WASHINGTON — In less than three weeks, you’ll be buying the Thanksgiving turkey and the Joint Select Committee on Deficit Reduction — “super committee” in Washington, D.C. speak — will deliver its plan to cut future deficits by at least $1.5 trillion over 10 years.
Or it will fail and promptly go out of business.
The committee, composed of six Democrats and six Republicans, half from the House, half from the Senate, was created as a product of the Budget Control Act, the August deal in Congress to resolve the debt ceiling impasse.Story: The supercommittee on deficit reduction
"Nothing would send a more reassuring message to the markets than taking bipartisan steps to fix the structural problems in Medicare, Medicaid, and Social Security," House Speaker John Boehner said Monday as he urged the committee to come up with a plan.
If the committee can’t do that by Nov. 23, Thanksgiving Eve, then $1.1 trillion in automatic spending cuts over the next 10 years are supposed to start taking effect on Jan. 2, 2013.
In the first year, the automatic cuts mandated by the Budget Control Act would be about $54 billion, an amount equal to about 1.5 percent of FY2011 federal outlays.
But the cuts would bear heavily on defense spending, since Congress put most of the other big chunk of the budget, entitlement spending on Medicare, Medicaid, and Social Security, off-limits to the automatic chopper.
The cuts would get bigger as the 10-year plan proceeded if — and it’s a big “if” — Congress allows it to stay in effect.
Will Congress undo automatic cuts?
While we’ll know by Thanksgiving whether the committee will have succeeded in devising its own plan, it will take longer to find out whether Congress, having created the committee and backed it up with fail-safe spending cuts, will decide that it would rather not allow those cuts to take place after all.
On Tuesday afternoon, committee members heard from the authors of two deficit cutting plans that have been on the table for months.Video: Kenneth Langone One-on-One (on this page)
One plan was devised by the Simpson-Bowles fiscal commission appointed by President Obama in 2010, and the other by the Bipartisan Policy Center, spearheaded by former New Mexico Republican senator and Budget Committee chairman Pete Domenici and former Congressional Budget Office head Alice Rivlin, a Democrat.
Domenici warned members that if those Republicans who oppose tax increases combine with those Democrats who oppose cuts in entitlement spending to block a deficit-cutting blueprint, they are "both complicit in letting America destroy itself."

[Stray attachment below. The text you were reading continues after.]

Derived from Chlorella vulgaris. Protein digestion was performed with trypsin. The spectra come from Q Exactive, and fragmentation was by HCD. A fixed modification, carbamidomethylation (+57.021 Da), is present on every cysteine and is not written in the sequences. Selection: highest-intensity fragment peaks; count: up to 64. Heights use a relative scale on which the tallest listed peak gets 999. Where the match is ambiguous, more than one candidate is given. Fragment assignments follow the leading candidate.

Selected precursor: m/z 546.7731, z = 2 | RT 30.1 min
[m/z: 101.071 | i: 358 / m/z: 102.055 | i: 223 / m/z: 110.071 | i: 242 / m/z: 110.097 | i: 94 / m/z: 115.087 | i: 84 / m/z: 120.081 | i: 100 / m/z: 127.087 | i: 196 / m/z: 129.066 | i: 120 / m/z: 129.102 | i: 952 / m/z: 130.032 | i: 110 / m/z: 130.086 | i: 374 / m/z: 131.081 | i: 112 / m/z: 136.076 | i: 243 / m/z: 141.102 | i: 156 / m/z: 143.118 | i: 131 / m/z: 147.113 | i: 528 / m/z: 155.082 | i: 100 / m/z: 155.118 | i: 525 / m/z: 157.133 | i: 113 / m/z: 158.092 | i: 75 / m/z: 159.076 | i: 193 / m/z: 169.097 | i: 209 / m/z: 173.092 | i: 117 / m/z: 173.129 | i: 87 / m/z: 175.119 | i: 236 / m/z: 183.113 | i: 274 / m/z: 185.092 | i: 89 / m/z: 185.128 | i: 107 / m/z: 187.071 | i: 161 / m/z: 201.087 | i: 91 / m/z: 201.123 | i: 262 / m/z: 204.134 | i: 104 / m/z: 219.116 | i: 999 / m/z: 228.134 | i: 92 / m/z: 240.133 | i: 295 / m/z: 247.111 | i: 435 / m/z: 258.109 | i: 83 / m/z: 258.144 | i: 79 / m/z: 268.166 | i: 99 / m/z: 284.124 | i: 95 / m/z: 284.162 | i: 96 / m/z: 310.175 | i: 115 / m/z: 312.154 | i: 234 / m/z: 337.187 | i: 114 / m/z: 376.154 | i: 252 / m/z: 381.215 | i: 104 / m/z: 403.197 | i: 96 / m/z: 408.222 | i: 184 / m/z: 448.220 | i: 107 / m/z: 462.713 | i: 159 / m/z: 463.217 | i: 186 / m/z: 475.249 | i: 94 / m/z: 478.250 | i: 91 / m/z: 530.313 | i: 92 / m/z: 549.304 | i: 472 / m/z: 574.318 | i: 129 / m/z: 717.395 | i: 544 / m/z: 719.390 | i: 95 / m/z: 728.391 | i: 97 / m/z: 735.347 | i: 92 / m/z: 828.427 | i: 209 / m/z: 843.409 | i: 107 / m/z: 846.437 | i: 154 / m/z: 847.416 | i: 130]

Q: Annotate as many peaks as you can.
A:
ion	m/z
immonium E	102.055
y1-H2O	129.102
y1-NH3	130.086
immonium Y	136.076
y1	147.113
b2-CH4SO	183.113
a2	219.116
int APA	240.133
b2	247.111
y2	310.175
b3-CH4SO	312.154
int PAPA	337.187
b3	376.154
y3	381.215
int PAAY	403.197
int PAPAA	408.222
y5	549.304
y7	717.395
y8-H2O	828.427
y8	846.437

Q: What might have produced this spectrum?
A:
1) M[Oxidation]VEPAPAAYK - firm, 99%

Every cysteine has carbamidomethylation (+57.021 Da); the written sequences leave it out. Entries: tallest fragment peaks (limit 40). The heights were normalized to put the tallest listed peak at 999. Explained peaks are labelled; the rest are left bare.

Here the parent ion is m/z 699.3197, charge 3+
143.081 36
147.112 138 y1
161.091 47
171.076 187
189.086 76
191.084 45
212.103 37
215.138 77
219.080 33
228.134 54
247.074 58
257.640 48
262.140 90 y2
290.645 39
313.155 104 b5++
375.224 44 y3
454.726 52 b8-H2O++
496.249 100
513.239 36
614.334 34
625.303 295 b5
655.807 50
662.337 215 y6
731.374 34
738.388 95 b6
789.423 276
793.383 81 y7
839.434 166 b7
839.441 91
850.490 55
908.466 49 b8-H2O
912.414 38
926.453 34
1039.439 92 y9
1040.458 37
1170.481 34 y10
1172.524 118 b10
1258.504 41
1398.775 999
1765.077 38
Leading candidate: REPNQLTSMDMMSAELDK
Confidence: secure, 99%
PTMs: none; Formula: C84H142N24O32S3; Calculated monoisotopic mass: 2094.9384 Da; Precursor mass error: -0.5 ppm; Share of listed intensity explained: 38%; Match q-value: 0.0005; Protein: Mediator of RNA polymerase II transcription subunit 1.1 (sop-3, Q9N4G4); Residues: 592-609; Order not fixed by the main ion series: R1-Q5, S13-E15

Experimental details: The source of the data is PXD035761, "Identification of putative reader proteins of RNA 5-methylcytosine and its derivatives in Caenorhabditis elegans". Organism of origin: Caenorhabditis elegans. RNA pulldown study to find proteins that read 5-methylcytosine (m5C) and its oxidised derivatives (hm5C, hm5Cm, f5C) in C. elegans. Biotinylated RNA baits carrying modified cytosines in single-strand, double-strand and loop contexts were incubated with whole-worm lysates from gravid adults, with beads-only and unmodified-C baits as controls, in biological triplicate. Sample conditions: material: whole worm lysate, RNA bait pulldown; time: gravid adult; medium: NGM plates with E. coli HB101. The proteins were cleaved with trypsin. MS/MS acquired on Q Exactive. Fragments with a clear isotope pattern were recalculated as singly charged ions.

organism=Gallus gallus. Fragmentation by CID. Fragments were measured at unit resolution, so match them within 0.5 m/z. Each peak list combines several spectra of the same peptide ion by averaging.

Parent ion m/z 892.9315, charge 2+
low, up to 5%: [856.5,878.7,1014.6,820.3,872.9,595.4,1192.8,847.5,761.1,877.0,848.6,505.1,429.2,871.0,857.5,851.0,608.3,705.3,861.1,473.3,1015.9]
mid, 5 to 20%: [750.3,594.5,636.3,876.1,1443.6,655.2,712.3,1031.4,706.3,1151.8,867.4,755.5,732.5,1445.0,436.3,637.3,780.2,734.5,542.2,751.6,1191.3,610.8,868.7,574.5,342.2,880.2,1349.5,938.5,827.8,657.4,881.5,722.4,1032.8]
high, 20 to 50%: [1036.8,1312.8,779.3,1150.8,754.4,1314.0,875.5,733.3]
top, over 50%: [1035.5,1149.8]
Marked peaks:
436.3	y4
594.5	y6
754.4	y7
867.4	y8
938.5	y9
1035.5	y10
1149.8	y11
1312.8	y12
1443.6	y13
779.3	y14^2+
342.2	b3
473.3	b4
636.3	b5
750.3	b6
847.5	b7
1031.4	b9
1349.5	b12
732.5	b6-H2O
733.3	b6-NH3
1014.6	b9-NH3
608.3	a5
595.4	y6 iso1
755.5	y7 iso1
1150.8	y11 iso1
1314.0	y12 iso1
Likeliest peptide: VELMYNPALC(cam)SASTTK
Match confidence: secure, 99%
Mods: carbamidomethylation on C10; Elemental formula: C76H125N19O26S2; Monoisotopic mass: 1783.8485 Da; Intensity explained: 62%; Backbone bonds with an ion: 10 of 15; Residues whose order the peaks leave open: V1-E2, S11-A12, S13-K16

In the first hour of the hearing, committee members gave few indications of where their bargaining was headed, or whether they’d found areas of agreement.
A warning on tax reform
Committee member, Sen Max Baucus, D-Montana, cautioned that “What’s (tax) reform to one might not be reform to another.”
Baucus said of the $1.1 trillion in tax credits and other preferences, which the Simpson-Bowles report proposed to scrap or shrink: “I think it’s important for everyone to know that only about $200 billion of those are itemized deductions, the rest are other tax expenditures which includes the employer-provided health insurance, for example...”
“So if the proposal is to repeal them all in return for lower (tax) rates and deficit reduction, people have to realize what that means,” Baucus warned. “A lot of people have relied on those provisions: employees have, because that’s income that’s not taxed….”
Baucus indicated he favored turning over responsibility for writing specific tax reform measures to the committee he chairs, the Senate Finance Committee, and to the House Ways and Means Committee, since there is so little time left to meet the Nov. 23 deadline.
Panel member Senate GOP Whip Jon Kyl, R - Ariz., argued that raising the tax on capital gains, as recommended by the Simpson-Bowles commission, would harm economic growth.
“Higher capital gains taxes mean … a higher cost of capital, less activity in the capital markets and less economic growth,” he said. It would “make our deficit problem worse.”